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Can pirating games be justified sometimes?

Can pirating be Justified in special circumstances?

  • Yes, in cases like EA anything is justified

    Votes: 0 0.0%
  • No, it's immoral regardless

    Votes: 0 0.0%

  • Total voters
    0
S

sanzar

Guest
I just posted this rant in another thread on league unlimited and wondered how many people would agreed with me here:

I agree that pirating should be totally shunned and not accepted... except for special circumstances... special circumstances being EA spending buckets of money to gain exclusive rights over the NFL lisence simply because they couldn't deal with the fact that Madden was made to look ordinary but ESPN 2k5! Now I hate NFL with a passion, but even I would go out and purposely support the pirating of all future EA Madden titles simply because if EA feel justified in taking money and business away from another company simply because their product can no longer compete with others, then why should we as consumers feel inclined to pay for their product, when it was that company's cowardly action that stemmed the flow of competition to that particular genre???

Thoughts?

I stated in numerous other threads that I really have little respect for NFL, but NFL fans have a right to see some competition for their loyalty in the gaming market and EA's effective monopolising of the genre will likely see the games get slack...

Note: Just to be double clear for people who may misunderstand this: I don't support pirating, my point is that a massive company like EA buying exclusive lisence to a gaming genre like the NFL has an effect on other less finacially powerfull company's far more crippling than piracy...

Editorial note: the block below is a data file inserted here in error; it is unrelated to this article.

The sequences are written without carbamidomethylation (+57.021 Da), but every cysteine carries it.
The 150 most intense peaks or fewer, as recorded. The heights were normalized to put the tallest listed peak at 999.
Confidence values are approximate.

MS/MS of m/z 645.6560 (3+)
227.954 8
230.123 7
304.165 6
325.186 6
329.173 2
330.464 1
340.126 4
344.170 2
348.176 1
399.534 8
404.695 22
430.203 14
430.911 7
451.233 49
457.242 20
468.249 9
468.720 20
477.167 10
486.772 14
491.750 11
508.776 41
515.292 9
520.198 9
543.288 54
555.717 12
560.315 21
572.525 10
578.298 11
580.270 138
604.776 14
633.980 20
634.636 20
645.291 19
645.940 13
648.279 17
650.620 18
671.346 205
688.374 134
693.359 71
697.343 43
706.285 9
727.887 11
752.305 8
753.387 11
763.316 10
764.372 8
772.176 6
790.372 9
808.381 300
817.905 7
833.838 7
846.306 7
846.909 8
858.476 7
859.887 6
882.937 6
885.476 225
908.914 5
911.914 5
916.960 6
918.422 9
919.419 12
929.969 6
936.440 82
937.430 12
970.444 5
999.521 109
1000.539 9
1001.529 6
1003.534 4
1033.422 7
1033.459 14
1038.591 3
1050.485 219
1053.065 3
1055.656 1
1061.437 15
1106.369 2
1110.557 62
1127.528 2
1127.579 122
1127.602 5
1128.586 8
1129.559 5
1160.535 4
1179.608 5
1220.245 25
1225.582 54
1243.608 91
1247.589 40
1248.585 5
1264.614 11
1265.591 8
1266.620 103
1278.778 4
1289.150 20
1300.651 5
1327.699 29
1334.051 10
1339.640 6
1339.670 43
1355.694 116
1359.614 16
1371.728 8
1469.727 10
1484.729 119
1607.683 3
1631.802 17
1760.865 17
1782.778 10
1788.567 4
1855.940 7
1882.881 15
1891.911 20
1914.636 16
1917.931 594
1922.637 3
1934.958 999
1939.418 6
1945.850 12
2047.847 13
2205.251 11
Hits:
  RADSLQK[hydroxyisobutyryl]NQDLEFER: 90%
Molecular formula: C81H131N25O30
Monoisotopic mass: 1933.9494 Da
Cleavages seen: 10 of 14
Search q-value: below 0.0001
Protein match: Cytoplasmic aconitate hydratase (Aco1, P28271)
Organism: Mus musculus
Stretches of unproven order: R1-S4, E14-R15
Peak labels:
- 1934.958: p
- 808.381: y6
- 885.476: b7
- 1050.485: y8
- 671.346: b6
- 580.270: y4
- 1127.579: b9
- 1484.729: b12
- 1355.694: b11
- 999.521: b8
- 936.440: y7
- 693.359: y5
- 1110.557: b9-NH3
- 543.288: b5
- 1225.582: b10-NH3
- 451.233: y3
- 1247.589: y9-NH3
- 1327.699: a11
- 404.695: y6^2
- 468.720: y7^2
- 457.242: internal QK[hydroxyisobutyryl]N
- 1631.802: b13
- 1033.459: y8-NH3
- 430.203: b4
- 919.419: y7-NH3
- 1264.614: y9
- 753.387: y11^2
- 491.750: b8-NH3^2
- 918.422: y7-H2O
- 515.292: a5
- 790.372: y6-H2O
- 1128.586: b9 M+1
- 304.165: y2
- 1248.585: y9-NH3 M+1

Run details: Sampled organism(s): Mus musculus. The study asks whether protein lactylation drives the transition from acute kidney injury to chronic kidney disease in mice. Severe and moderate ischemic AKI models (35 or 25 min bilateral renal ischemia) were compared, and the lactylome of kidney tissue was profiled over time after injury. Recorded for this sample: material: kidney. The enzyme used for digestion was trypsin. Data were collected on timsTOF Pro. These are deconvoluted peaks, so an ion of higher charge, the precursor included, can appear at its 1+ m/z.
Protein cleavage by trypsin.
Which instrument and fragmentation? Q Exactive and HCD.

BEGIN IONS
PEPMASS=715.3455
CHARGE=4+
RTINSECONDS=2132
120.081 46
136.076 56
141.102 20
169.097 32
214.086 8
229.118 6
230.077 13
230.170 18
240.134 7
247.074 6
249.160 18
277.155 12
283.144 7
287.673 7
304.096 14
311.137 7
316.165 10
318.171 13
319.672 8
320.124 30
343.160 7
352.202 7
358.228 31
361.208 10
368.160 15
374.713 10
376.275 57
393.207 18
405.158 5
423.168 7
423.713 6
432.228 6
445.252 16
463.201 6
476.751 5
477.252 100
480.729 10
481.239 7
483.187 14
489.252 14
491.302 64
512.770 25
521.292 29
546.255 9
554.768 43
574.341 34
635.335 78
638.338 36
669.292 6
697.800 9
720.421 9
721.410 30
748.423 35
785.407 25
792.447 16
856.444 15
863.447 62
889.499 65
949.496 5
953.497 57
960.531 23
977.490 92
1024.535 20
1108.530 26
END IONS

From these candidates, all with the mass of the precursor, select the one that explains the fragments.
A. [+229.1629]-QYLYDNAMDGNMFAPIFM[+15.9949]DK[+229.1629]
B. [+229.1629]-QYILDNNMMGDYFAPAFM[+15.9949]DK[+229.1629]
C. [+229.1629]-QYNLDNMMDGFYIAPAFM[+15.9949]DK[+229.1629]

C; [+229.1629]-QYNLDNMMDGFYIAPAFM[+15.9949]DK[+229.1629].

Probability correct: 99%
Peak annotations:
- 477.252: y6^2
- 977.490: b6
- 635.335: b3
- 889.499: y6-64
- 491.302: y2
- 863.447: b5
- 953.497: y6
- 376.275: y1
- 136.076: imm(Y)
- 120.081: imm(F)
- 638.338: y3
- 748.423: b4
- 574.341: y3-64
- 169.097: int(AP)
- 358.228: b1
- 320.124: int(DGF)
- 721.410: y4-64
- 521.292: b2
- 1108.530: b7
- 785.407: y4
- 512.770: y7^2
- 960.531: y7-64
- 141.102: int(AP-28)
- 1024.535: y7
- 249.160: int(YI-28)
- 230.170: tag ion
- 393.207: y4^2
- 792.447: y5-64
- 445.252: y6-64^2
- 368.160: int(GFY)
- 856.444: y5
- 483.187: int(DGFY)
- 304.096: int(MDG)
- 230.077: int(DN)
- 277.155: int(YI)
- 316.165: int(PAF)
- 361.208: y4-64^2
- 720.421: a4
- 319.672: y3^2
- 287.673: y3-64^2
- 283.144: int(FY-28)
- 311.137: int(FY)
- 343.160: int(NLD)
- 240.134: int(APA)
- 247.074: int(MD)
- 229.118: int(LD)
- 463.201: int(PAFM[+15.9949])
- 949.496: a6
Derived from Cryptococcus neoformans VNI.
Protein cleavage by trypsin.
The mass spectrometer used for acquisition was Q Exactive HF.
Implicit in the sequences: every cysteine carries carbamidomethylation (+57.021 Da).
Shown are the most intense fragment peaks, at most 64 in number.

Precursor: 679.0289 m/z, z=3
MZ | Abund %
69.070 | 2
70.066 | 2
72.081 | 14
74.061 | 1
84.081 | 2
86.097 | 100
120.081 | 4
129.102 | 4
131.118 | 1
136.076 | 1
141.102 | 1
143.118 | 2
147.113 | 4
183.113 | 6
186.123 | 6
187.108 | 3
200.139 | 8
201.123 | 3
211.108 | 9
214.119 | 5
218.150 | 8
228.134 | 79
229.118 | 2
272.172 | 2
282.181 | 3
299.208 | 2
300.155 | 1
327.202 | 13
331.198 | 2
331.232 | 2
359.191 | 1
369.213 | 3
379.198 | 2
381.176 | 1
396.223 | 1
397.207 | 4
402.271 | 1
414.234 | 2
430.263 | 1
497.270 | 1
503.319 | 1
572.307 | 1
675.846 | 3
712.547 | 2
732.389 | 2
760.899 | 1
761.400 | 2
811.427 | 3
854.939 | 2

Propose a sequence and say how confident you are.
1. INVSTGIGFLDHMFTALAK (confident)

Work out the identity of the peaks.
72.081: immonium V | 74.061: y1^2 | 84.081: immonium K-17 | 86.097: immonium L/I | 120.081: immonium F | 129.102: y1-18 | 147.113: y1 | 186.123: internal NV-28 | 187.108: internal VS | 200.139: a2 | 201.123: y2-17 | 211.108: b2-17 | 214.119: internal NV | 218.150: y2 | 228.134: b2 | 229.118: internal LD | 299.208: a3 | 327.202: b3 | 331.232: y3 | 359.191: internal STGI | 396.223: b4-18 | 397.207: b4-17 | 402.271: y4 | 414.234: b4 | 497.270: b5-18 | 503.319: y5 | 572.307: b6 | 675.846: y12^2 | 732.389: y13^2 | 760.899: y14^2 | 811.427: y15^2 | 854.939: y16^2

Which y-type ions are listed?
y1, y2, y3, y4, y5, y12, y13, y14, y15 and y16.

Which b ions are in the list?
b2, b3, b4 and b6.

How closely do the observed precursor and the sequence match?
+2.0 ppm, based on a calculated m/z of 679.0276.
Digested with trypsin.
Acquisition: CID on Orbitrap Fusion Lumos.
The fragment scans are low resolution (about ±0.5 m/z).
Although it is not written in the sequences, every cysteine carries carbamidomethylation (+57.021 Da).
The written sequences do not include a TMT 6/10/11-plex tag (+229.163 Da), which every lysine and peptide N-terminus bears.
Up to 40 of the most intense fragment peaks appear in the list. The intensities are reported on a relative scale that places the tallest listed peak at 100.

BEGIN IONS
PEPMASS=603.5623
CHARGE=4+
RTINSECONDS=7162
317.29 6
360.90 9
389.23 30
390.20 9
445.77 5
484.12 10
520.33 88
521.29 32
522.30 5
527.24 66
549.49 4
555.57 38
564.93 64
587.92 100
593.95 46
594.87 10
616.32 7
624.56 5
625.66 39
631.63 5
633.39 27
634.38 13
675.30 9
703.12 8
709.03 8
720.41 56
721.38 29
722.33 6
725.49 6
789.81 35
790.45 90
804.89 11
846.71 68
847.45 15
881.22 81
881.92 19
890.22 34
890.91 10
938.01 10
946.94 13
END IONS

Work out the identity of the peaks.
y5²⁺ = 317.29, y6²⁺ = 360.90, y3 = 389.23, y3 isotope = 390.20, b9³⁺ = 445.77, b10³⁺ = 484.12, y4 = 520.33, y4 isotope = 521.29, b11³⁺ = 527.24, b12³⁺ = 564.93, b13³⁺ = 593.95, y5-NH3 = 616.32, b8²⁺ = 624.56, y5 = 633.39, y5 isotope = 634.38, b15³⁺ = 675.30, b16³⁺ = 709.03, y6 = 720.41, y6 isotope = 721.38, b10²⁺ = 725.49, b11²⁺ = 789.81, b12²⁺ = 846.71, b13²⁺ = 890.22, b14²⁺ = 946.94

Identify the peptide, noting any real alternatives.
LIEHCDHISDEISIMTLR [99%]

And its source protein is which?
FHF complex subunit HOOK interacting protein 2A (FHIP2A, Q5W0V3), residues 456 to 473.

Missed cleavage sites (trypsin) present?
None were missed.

S

sanzar

Guest
Here's something someone else posted from another website in regard to EA's treatment of there own employee's:

<div class='quotetop'>QUOTE </div>
My significant other works for Electronic Arts, and I'm what you might call a disgruntled spouse.

EA's bright and shiny new corporate trademark is "Challenge Everything." Where this applies is not exactly clear. Churning out one licensed football game after another doesn't sound like challenging much of anything to me; it sounds like a money farm. To any EA executive that happens to read this, I have a good challenge for you: how about safe and sane labor practices for the people on whose backs you walk for your millions?

I am retaining some anonymity here because I have no illusions about what the consequences would be for my family if I was explicit. However, I also feel no impetus to shy away from sharing our story, because I know that it is too common to stick out among those of the thousands of engineers, artists, and designers that EA employs.

Our adventures with Electronic Arts began less than a year ago. The small game studio that my partner worked for collapsed as a result of foul play on the part of a big publisher -- another common story. Electronic Arts offered a job, the salary was right and the benefits were good, so my SO took it. I remember that they asked him in one of the interviews: "how do you feel about working long hours?" It's just a part of the game industry -- few studios can avoid a crunch as deadlines loom, so we thought nothing of it. When asked for specifics about what "working long hours" meant, the interviewers coughed and glossed on to the next question; now we know why.

Within weeks production had accelerated into a 'mild' crunch: eight hours six days a week. Not bad. Months remained until any real crunch would start, and the team was told that this "pre-crunch" was to prevent a big crunch toward the end; at this point any other need for a crunch seemed unlikely, as the project was dead on schedule. I don't know how many of the developers bought EA's explanation for the extended hours; we were new and naive so we did. The producers even set a deadline; they gave a specific date for the end of the crunch, which was still months away from the title's shipping date, so it seemed safe. That date came and went. And went, and went. When the next news came it was not about a reprieve; it was another acceleration: twelve hours six days a week, 9am to 10pm.